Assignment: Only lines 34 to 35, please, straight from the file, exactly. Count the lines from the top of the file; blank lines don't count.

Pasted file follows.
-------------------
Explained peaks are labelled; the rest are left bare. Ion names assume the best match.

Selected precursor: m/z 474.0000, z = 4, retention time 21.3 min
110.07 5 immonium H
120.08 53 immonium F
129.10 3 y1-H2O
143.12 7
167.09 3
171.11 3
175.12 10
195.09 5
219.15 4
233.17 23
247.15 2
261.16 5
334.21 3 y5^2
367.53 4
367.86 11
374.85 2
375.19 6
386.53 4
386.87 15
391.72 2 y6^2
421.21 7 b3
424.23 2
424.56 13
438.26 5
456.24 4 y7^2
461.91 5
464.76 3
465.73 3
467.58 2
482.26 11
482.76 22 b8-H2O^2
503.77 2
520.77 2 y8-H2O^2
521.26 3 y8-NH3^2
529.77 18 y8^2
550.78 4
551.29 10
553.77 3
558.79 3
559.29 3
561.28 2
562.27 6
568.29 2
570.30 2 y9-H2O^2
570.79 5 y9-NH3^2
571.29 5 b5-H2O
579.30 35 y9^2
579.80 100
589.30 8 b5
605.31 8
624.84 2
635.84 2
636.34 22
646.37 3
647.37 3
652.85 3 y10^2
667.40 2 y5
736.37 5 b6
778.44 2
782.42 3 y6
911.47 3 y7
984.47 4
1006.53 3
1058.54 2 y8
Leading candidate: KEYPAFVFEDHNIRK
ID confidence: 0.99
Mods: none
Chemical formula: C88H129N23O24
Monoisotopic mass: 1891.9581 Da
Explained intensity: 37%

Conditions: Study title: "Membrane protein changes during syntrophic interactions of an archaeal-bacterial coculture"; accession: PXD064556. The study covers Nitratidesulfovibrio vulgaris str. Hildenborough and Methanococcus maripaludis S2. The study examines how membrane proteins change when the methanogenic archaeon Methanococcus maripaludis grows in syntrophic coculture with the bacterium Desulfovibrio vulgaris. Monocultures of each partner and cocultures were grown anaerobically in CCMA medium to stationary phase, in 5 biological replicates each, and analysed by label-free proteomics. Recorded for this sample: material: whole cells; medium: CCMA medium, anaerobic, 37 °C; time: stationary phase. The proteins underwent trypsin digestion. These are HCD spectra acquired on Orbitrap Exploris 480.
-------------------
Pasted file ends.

503.77 2
520.77 2 y8-H2O^2